Happy Monday, friends! Of all of the Asian Art Week auctions being held during the first half of September, no single auction house has as many events as Christie’s. Christie’s is having eight events – far more than I could comfortably put in one post. I will be breaking my top picks into two different posts, as there is no way that I can adequately discuss all of the events without separating them a bit.
Christie’s kicks of Asian Art Week with one auction on September 11 and three on September 12th. The first auction is Fine Chinese paintings, with pieces created during multiple dynasties and previously held in prestigious private collections. This one has 132 lots: a substantial amount for an auction that leads a week of activity. My favorite piece from this collection is Traveling in Autumn by Li Xiongcai (1910 – 2001). Whenever I think of autumn, I think of vividly colored trees and a tinge of warmth in the landscape. However, Xiongcai’s work evokes the feeling of late fall: cooler temperatures, barer tree, and only glimmers of the copper-hued leaves that were in place just weeks prior. This more somber depiction of autumn is unique and refreshing, and, since it could easily sell for over $15,000, it’ll probably be a popular painting among the bidders.
Li Xiongcai (1910-2001), Traveling in Autumn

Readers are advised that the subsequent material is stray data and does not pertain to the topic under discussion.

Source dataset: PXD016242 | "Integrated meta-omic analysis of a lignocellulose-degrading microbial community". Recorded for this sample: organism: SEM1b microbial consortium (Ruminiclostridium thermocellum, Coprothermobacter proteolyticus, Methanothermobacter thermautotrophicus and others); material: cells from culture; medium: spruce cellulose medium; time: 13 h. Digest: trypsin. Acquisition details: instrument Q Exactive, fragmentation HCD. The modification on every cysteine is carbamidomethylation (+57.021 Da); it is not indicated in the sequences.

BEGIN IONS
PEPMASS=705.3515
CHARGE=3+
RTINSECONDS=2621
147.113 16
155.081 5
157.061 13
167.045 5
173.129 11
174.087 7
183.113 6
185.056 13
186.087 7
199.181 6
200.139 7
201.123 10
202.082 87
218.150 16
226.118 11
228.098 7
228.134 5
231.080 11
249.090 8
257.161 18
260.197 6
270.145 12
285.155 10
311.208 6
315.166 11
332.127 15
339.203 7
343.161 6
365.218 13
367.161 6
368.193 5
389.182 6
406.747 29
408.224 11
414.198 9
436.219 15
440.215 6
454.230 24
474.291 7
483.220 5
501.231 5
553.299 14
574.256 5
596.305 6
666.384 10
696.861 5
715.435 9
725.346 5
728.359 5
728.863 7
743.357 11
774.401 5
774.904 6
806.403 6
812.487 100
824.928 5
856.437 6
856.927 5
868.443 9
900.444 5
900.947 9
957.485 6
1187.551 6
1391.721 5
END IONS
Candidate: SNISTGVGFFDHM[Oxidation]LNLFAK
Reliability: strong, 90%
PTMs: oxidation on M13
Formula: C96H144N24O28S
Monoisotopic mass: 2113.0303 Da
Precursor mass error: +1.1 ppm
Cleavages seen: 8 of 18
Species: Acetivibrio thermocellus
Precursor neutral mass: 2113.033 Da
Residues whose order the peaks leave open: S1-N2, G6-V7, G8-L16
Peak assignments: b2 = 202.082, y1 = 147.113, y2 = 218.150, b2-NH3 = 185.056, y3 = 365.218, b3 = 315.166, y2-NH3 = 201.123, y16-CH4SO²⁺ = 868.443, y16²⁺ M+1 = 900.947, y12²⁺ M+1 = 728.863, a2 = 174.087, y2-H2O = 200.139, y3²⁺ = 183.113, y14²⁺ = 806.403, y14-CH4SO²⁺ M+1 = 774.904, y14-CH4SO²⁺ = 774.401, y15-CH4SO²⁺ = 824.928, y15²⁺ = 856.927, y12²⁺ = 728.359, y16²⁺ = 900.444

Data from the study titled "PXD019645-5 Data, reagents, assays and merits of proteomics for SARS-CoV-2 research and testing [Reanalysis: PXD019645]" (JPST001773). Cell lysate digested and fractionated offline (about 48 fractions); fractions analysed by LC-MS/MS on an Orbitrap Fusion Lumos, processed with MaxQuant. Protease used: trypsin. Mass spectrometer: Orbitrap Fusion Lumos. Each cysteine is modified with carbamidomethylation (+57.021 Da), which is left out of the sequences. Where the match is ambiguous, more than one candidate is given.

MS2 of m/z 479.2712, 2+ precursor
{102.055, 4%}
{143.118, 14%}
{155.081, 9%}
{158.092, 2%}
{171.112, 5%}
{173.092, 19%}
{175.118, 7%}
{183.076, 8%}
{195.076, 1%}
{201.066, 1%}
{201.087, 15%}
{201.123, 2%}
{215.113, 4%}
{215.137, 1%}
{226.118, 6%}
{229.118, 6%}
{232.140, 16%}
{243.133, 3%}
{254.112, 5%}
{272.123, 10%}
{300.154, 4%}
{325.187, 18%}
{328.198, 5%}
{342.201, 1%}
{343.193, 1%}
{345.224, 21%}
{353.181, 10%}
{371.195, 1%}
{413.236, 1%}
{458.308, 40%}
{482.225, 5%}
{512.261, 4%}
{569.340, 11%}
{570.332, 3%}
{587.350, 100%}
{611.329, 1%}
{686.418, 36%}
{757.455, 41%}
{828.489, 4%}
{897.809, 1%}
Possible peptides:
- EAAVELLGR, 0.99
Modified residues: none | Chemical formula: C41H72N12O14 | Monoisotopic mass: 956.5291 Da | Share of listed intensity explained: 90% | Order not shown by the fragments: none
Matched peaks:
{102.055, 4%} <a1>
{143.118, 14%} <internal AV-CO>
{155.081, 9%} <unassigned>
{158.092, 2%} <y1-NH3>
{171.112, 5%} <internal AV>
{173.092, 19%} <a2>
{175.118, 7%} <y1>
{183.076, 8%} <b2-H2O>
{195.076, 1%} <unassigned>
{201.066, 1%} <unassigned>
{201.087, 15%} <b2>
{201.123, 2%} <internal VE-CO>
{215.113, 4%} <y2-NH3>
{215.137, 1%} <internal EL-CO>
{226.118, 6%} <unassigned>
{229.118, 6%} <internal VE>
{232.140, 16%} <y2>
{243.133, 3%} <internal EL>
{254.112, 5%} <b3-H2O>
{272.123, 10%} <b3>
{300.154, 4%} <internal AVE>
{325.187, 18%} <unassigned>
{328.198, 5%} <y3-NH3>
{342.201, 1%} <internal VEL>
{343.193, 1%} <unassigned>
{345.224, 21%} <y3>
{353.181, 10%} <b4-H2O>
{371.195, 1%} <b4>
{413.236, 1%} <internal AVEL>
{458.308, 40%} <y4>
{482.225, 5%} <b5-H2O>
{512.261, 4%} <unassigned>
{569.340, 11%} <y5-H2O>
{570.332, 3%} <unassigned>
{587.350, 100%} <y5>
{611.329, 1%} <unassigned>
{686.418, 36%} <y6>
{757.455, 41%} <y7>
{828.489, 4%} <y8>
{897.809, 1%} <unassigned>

After a full night’s rest, bidders can get ready for some whirlwind activity on September 12, when Christies will be hosting three Asian art auctions. The first auction – South Asian Modern + Contemporary Art – starts at 10 AM, and it sure to bring out some unique buyers. With a little less than 100 items up for auction, this sale may be brief but it will no doubt also be impactful, as the items being auctioned reflect a typically underrepresented group of artists and artisans. My favorite piece from this collection is Untitled (Street Scene) by Syed Haider Raza (1922-2016). While Raza was born in India, he spent most of his adulthood in Paris. I saw shades of Post-Impressionism when I looked at the setting and brushstrokes features in this painting. This painting could easily sell for $35,000 or more.
Syed Haider Raza (1922 – 2016), Untitled (Street Scene)
If contemporary art isn’t your cup of tea, bidders can check out The Ruth and Carl Barron Collection of Fine Chinese Snuff Bottles: Part VI. I’m not a huge fans of snuff bottles but I can appreciate the artistry of them. My favorite is the Molded and Carved Biscuit Snuff Bottle featuring an elaborate dragon carving on the exterior. The dragon is depicted as it catches a flaming pearl in its mouth, and its body and tail are set against a carved background of clouds and fire. It’s quite an eyecatching piece, and is estimated to be auctioned somewhere between $8,000 and $10,000.
Molded and Carved Biscuit Snuff Bottle (Wang Bingrong, Jingdezhen Kilns, 1820 – 1850)
Finally, the auction activities on September 12th end with the Indian, Himalayan and Southeast Asian Works of Art sale starting at 2 PM. The lot that made me swoon was the Gilt and Polychrome Wood Book Cover. I love any and all things book related, so it should be no surprise that this book cover was my favorite item of this auction. The fact that it came from Tibet – a country that isn’t featured as much in the popular auctions – made me love it even more. This 800 year old treasure will be the crown jewel of someone’s Asian art collection – I can feel it!
Gilt and Polychrome Wood Book Cover (Tibet, 13th Century)
That’s it for the first half of my Christie’s art auction picks. Look out for Part 2 coming soon!